The Wisconsin State Journal (Madison, Wisconsin), July 22, 2013
I have spoken to McBride several times, mostly about film, and occasionally about newspapers and Madison lore. It was always enjoyable. Not once did he mention John F. Kennedy, the president assassinated in Dallas 50 years ago this November. That seems worth noting since it turns out that while film may be McBride’s passion, the Kennedy assassination is his obsession. He was quiet about it for a long time.
“You risk a certain amount of ridicule and abuse,” McBride said last week by phone from California. Some people are always going to roll their eyes at the suggestion anyone besides Lee Harvey Oswald shot and killed Kennedy, and McBride most certainly believes it wasn’t Oswald.
An interview with Joseph McBride on his new JFK book Into The Nightmare, Part 1 by Joseph E. Green
Examiner.com (San Antonio, Texas), July 21, 2013
Joseph McBride has been researching the Kennedy assassination for most of his life. As a twelve-year-old in 1960, he handed out flyers for John F. Kennedy’s presidential run and was only sixteen when Kennedy was murdered in Dealey Plaza on November 22, 1963. He grew up to be a journalist, having published in well-known entities such as The Nation and The New York Review of Books, but also producing many books – including biographies of Hollywood greats like Orson Welles, Frank Capra, John Ford, and Steven Spielberg. His newest work is entitled Into the Nightmare: My Search for the Killers of President John F. Kennedy and Officer J. D. Tippit.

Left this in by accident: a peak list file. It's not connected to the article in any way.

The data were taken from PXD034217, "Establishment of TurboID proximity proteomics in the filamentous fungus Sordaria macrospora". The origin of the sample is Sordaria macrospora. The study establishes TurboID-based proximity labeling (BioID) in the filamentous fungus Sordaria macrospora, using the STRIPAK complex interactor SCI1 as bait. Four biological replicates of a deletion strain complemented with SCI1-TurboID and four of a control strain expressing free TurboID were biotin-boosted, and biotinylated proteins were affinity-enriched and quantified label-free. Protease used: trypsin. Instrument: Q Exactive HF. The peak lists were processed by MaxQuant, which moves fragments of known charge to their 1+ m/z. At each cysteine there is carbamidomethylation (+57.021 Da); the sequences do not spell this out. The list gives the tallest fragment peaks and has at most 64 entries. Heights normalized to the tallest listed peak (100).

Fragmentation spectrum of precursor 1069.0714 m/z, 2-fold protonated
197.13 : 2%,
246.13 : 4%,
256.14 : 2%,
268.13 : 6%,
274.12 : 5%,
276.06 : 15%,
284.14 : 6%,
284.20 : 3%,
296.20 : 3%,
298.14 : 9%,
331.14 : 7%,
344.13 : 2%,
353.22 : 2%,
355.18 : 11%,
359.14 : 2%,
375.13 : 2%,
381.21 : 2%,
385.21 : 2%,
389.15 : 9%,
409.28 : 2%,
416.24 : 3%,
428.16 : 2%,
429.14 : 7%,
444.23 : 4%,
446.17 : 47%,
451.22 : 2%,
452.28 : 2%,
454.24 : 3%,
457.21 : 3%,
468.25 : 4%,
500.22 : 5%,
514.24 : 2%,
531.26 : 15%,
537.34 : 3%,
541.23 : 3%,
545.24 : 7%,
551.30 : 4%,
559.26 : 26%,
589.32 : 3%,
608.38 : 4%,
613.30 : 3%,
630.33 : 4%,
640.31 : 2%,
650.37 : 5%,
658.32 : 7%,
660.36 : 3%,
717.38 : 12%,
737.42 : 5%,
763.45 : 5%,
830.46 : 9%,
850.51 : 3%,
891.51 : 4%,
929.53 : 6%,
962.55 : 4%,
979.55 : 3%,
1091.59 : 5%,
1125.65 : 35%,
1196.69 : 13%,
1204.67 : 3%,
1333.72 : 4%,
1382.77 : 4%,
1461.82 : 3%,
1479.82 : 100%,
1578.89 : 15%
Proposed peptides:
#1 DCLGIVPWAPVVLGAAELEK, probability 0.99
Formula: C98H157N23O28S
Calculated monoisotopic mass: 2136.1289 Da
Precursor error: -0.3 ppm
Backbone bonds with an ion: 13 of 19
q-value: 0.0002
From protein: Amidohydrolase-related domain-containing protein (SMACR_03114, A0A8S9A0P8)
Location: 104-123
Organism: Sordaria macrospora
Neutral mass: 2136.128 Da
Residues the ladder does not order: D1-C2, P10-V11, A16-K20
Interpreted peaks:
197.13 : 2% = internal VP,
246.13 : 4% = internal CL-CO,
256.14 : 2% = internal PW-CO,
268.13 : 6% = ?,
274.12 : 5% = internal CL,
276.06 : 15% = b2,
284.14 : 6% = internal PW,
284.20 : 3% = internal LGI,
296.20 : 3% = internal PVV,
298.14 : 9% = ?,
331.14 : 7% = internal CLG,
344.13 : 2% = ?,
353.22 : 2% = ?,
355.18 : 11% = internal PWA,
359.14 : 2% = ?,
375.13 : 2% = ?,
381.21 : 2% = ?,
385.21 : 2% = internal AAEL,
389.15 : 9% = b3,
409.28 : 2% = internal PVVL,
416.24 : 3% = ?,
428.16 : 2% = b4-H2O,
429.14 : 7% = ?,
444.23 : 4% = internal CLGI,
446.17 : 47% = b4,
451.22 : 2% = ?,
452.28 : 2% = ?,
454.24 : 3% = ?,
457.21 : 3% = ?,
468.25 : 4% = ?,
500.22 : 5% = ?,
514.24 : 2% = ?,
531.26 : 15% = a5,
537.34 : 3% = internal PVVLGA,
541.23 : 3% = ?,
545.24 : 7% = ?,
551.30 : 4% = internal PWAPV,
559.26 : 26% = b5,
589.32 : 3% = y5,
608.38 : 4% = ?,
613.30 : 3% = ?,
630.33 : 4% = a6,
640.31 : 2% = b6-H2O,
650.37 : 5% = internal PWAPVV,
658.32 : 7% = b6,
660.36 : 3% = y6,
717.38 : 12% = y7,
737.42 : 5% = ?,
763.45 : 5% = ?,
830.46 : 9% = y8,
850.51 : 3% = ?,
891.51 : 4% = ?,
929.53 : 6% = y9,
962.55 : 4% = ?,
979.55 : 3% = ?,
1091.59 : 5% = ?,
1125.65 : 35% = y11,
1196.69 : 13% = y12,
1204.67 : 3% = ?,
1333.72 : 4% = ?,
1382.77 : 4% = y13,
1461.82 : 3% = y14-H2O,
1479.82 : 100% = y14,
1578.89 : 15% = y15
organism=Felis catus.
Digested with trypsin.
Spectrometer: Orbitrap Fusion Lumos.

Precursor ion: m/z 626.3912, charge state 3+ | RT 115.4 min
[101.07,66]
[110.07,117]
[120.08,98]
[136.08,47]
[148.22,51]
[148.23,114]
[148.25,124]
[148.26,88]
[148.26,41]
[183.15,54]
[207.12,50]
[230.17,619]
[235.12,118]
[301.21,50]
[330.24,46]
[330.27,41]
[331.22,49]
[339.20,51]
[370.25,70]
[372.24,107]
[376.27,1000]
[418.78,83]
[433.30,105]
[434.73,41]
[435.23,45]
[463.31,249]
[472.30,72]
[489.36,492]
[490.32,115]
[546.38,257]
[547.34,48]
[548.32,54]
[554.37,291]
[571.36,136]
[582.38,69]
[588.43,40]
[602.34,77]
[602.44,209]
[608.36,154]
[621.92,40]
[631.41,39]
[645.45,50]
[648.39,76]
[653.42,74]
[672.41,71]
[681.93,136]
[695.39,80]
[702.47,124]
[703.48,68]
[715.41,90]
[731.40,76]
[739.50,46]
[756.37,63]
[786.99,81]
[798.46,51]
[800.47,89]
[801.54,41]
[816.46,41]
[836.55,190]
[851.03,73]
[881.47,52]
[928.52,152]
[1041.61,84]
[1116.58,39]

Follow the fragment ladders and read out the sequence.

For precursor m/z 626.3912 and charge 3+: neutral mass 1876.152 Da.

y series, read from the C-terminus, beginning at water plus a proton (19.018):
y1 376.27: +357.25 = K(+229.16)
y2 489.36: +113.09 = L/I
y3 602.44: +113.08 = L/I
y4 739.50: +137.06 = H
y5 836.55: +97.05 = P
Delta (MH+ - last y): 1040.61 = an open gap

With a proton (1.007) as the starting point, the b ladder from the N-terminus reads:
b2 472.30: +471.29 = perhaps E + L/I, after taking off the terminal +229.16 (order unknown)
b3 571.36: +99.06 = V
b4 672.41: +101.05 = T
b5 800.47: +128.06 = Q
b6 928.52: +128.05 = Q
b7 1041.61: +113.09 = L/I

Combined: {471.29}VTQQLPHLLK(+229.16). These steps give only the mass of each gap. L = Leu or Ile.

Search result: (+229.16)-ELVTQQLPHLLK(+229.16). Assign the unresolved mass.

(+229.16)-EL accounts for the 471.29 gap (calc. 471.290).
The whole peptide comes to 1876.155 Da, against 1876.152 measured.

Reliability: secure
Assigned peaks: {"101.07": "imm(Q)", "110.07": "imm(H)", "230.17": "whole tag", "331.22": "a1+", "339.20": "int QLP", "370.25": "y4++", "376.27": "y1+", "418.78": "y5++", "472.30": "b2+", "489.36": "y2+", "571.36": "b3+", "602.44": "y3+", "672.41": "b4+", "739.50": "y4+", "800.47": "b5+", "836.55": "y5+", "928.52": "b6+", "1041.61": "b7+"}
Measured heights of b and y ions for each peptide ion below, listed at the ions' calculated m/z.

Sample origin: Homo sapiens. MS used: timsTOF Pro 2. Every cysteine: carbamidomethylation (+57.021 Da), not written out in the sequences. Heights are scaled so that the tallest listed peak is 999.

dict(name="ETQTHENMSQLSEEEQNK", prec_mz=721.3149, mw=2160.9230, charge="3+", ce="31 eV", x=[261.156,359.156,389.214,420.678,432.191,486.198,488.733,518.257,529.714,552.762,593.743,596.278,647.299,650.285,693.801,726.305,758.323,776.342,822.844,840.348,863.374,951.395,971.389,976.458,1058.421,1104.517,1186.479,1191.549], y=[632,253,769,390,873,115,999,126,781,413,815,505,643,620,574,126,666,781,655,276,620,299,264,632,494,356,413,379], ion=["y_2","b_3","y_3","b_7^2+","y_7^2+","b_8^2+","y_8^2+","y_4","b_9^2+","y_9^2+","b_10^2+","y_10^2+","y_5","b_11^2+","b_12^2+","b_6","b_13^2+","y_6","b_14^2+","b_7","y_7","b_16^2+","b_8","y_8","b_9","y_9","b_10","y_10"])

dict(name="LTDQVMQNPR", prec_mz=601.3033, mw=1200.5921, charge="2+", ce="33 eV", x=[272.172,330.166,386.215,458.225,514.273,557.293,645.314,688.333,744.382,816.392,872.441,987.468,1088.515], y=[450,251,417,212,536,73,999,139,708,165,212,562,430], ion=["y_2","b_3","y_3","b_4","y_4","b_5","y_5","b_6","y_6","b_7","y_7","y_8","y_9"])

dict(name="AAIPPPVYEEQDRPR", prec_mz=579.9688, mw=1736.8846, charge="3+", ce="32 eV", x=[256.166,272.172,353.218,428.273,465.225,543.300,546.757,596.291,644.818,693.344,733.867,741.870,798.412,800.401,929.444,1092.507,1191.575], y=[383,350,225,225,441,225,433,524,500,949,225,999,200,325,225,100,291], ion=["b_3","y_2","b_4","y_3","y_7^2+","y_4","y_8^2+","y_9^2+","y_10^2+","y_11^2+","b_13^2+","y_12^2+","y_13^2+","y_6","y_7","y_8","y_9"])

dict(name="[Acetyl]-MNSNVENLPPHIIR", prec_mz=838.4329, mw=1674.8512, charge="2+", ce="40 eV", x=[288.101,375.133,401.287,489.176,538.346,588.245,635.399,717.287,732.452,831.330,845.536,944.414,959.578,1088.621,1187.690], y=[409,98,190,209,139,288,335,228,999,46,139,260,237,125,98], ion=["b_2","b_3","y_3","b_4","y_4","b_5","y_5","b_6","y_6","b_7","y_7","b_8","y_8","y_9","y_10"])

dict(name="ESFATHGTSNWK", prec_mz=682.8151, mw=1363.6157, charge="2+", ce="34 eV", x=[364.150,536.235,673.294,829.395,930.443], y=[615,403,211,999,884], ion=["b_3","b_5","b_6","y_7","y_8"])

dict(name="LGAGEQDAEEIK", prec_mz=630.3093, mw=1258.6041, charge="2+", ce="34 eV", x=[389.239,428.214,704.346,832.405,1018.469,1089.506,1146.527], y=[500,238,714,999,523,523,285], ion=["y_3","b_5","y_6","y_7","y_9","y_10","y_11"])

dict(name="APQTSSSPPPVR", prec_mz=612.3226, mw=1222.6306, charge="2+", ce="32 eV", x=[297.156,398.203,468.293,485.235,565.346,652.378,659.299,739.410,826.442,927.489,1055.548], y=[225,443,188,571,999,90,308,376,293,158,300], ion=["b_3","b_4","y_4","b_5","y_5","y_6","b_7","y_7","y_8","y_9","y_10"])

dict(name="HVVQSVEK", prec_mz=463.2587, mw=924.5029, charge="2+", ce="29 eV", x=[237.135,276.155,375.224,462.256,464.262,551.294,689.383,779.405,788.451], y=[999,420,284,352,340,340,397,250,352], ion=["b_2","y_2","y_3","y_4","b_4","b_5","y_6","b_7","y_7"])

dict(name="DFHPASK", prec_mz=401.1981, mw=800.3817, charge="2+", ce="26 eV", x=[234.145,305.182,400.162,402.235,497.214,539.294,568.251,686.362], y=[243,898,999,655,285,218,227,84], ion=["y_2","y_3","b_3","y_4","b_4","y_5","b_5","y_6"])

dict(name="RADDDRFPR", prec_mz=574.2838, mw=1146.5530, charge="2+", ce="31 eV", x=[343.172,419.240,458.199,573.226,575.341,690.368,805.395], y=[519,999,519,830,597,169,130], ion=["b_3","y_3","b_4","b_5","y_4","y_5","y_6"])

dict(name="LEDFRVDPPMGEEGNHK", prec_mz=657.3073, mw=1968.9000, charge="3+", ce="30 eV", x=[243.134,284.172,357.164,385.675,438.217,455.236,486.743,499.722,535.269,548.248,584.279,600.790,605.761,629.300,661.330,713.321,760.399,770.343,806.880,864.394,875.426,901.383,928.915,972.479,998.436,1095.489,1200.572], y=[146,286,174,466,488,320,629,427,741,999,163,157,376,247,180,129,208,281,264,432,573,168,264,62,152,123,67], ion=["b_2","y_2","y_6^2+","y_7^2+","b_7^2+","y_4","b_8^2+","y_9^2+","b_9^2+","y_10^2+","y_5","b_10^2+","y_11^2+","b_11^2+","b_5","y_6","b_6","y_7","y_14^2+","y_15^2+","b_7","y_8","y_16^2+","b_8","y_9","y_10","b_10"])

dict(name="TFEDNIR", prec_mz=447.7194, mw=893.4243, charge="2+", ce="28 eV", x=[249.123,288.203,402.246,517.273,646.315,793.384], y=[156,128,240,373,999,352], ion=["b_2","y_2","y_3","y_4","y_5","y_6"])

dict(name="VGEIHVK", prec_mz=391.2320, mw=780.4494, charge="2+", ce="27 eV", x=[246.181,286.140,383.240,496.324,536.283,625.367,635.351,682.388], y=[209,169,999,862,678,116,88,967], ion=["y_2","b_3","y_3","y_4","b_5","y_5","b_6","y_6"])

For the uninitiated, that subtitle might be surprising. Who is Officer J. D. Tippit? That has been one of the enduring mysteries in the JFK assassination, and McBride breaks much new ground in piecing the story together. Tippit was allegedly murdered by Lee Harvey Oswald later in the afternoon after Oswald had already allegedly killed the President. In fact, Oswald was never arraigned for killing the President, only Tippit. However, the idea that he shot either man is extremely dubious and fifty years of controversy have resulted. McBride enters this fray with a remarkable new work that is part memoir, part critical analysis, and part investigative journalism. He kindly agreed to participate in an interview.
“Into the Nightmare” probes John F. Kennedy assassination by Ray Kelly
The Republican (Springfield, Massachusetts), July 18, 2013
A myriad of books examining President John F. Kennedy’s life, death and legacy are due as the 50th anniversary of his assassination nears on Nov. 22.
Since that fateful day in Dallas, there have been those who believe JFK was the victim of a government conspiracy. They reject the Warren Commission’s conclusion that Lee Harvey Oswald was the lone gunman.
One of most exhaustive looks at an assassination conspiracy is now out – “Into the Nightmare: My Search for the Killers of President John F. Kennedy and Officer J. D. Tippit” by Joseph McBride. (Hightower Press, 675 pages).
McBride, a professor in the Cinema Department at San Francisco State University, is a renowned film historian and biographer. A former newspaper reporter, he also wrote about George H. W. Bush’s early CIA connections for The Nation in 1988. “Into the Nightmare” is the product of McBride’s lifelong interest in JFK and 30 years of investigation into the president’s murder.